Tuesday, August 12, 2008

Deliberation as Dark Comedy?

Lately, I’ve been thinking about how public deliberation can function effectively. In particular, I’ve been wondering about a possible tendency to pay undue attention to the most extreme comments that are made in deliberative settings.

My question was piqued by a recent high profile effort by the Quebec government to address the perceived problem of "intercultural friction" in Quebec. The provincial government set up a traveling commission chaired by two high profile academics, historian Gerard Bouchard and philosopher Charles Taylor. From September to December of 2007, the commission traveled throughout the province soliciting input from ordinary citizens about "interethnic relations and harmonization practices." At the outset of the hearings, the commissioners indicated their hopes for a “frank, open discussion” and suggested that the commission would constitute a “major demonstration of democracy.”

As it journeyed across Quebec, the commission received many thoughtful contributions from citizens, but the media spotlight seemed to me to focus particularly on citizen comments that were ignorant, narrow-minded, and/or racist. For example, in their coverage of the citizen comments at the hearing held in the Laurentians, the Montreal Gazette (the largest English-language daily in Quebec) focused extensively on contributors who made anti-Semitic remarks. The Gazette’s coverage of the hearings in Laval was similar in terms of the amount of attention given to xenophobic contributions.

A great deal of media attention was also given to the testimony of André Drouin, the mayor of the town of Herouxville. Drouin and his small town had entered gained national attention in January 2007 for crafting and propagating a code of conduct for immigrants. A quote from the preamble to the code—“We would especially like to inform the new arrivals that the lifestyle that they left behind in their birth country cannot be brought here with them…”—gives one a sense of the flavor of the rest of the document.

Quebec’s answer to Jon Stewart, Jean-René Dufort (better known by his stage name of “Infoman”) also weighed in with a weekly feature called “Un Excellent Moment de la Commission Bouchard-Taylor.” Each week, Dufort would highlight particularly strange and funny moments from the live TV coverage of the commission.

I have to admit that I was fascinated by some of the more bizarre antics of the contributors to the commission, and I enjoyed Infoman’s comedic take on the whole enterprise enormously. Still, the fact remains that the media played a role in spotlighting the extreme testimony, as opposed to the more sober contributions. If deliberative exercises like the commission are to function well, shouldn’t the media consider highlighting a representative sample of the contributions, or even avoiding coverage of sensational contributions that are on the fringe? Of course, we know that the for-profit media likes to report on stories that will sell papers and draw eyeballs to the screen. Perhaps not-for-profit citizen journalism could play a useful role in providing more balanced coverage? I'm interested to hear your thoughts on this issue.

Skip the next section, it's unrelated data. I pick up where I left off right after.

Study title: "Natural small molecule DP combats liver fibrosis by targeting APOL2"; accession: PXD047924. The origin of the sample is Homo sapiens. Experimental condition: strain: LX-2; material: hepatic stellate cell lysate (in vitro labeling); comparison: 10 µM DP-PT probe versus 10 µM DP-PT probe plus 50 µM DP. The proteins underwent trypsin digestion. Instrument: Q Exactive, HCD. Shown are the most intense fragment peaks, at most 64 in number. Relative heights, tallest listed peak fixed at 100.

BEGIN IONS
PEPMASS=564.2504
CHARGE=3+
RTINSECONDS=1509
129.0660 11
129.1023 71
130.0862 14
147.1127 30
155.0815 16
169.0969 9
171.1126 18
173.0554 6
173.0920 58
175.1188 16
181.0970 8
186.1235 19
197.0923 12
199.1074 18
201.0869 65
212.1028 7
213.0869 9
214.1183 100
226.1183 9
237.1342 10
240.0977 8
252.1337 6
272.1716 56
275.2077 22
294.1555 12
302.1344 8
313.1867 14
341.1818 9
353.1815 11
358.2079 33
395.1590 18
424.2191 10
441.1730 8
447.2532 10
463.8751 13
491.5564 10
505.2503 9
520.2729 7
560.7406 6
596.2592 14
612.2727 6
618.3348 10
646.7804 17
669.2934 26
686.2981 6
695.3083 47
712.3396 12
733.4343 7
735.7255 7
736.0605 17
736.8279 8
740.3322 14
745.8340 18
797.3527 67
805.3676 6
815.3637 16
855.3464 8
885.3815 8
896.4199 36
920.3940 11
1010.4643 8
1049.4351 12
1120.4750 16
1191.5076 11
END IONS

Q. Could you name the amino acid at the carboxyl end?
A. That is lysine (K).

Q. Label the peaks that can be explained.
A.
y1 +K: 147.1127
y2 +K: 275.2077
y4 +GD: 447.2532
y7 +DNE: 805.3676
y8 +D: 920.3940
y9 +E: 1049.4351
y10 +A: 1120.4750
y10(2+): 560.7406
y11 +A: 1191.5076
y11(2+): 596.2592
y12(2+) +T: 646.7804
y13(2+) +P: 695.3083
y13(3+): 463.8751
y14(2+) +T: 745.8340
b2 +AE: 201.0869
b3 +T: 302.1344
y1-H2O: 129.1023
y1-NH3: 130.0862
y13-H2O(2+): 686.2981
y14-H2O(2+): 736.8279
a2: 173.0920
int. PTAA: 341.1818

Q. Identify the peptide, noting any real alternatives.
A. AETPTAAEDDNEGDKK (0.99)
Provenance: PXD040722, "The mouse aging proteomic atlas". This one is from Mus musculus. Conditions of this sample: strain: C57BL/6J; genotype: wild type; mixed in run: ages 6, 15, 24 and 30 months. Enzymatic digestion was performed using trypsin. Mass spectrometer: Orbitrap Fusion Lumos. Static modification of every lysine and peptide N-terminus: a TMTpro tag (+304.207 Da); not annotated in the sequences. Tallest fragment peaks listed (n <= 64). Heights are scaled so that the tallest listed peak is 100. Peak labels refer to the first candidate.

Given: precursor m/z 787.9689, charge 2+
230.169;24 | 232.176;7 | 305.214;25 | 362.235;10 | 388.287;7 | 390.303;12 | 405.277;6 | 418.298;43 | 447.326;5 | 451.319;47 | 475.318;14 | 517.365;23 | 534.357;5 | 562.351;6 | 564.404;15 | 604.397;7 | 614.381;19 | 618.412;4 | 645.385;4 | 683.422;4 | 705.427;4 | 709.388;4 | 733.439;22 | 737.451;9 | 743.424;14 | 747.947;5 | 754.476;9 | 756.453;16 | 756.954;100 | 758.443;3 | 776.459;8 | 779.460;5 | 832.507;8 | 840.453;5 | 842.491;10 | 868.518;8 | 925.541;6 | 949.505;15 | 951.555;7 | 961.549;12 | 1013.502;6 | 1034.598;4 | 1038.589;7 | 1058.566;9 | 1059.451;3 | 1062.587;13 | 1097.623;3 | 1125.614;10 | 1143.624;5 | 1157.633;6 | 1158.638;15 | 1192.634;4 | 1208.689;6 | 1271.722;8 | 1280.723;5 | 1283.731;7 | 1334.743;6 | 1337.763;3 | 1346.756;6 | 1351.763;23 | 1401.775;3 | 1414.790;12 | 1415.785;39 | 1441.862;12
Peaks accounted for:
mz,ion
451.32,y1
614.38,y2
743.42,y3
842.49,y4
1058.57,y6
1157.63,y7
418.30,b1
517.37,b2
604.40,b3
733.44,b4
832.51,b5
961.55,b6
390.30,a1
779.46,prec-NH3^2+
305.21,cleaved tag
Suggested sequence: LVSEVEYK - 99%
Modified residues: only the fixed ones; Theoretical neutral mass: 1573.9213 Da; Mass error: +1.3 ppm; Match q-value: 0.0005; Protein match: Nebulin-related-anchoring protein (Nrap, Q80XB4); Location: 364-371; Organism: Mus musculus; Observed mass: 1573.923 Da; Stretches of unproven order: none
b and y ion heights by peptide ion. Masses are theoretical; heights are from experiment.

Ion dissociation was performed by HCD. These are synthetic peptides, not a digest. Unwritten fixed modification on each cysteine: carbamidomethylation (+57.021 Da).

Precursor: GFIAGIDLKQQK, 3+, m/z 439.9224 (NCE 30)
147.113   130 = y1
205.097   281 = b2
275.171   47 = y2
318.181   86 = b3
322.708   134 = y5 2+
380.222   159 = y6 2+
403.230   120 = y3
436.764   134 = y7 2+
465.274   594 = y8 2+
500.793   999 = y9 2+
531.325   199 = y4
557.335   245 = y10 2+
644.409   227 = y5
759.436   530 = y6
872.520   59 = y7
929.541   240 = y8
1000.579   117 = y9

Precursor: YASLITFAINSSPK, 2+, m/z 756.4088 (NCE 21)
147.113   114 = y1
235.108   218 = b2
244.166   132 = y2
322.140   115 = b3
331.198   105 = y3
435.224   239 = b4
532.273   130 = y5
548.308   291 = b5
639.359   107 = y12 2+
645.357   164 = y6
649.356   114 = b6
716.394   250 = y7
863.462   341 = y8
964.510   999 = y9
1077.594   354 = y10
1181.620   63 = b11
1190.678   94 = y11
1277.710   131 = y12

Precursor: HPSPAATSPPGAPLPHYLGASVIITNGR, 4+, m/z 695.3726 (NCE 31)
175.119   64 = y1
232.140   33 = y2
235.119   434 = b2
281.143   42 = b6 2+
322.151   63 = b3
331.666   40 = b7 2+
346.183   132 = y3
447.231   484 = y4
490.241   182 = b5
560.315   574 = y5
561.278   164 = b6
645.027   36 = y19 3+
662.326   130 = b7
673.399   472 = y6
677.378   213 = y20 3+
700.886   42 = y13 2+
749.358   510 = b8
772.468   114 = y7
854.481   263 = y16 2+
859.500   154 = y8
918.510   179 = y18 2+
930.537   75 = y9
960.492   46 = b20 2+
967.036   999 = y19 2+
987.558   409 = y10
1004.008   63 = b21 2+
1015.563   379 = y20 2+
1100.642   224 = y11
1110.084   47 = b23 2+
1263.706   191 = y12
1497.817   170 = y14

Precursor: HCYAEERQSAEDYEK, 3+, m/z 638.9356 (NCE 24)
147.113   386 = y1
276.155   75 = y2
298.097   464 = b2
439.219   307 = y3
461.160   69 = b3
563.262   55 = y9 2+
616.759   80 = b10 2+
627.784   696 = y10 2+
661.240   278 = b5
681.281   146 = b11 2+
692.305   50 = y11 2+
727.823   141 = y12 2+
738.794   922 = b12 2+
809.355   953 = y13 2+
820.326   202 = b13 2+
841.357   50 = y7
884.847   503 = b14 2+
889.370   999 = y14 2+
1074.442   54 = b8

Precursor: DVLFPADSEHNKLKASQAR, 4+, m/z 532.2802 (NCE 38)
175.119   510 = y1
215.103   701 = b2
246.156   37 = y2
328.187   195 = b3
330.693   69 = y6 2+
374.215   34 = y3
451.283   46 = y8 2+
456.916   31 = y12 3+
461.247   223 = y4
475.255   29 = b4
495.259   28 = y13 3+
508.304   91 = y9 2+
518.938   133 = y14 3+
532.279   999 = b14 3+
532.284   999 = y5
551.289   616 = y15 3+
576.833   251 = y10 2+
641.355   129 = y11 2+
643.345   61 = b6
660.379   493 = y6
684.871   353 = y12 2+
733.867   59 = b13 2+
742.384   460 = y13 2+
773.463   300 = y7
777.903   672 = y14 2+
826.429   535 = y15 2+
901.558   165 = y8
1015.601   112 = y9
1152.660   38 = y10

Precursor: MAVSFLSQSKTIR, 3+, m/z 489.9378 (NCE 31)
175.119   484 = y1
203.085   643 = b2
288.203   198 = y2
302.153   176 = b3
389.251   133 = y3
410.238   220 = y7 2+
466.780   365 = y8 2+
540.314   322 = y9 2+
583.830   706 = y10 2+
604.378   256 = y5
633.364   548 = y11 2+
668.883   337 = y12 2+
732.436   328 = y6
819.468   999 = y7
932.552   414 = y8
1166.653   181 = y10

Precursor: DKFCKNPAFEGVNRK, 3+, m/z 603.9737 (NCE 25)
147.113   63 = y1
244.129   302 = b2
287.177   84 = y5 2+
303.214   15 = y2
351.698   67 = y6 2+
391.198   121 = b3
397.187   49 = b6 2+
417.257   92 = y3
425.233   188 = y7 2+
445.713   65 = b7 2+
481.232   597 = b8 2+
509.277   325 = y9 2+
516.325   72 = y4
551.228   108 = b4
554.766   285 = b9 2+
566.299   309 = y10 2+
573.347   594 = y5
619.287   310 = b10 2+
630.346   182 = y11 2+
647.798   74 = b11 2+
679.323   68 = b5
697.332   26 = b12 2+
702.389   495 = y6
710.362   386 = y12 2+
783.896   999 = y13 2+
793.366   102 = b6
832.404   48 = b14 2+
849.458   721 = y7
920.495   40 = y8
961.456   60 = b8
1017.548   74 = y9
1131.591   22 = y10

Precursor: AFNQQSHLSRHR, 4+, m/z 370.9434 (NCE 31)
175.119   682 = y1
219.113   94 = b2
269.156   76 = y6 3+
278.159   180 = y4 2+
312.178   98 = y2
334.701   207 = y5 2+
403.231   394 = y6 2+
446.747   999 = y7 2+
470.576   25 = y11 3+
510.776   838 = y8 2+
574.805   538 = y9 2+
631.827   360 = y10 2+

Further reading: The Bouchard-Taylor Commission’s final report.

3 comments:

Barbara Stengel said...

Interesting post, David. I'm trying to decide whether I agree with you that the coverage "should" be more balanced. There is a value in getting the outlier views on the table to be taken seriously. Balanced coverage might cover over the destructiveness of some views without allowing them to be fully aired.

I do understand human nature well enough to know that lots of folks might "follow the leader"and adopt Drouin's line, for instance, without thinking carefully. But I also think that shining light on the absurd can be the best way to allow others to see it as absurd.

Overall, I'd say your post is a good argument for deliberation about difference to be a central skill taught and practiced in public schools.

David Waddington said...

Barbara, I agree that there is a value in having outlier views aired, and I also agree that shining a light on the absurd can be beneficial. However, if a consultative democratic exercise is perceived by the public as a theatre of the absurd, then there may be cause for concern. I'm much more concerned about this prospect than about the possibility that the public will take someone like Drouin seriously.

On the other hand, the public may not actually feel that way at all--it would be interesting to try to figure out what, exactly, the public took away from the Bouchard-Taylor commission. It was headline news around here for months, and people have probably formed some kind of an opinion of its activities.

Zuleika said...

Well said.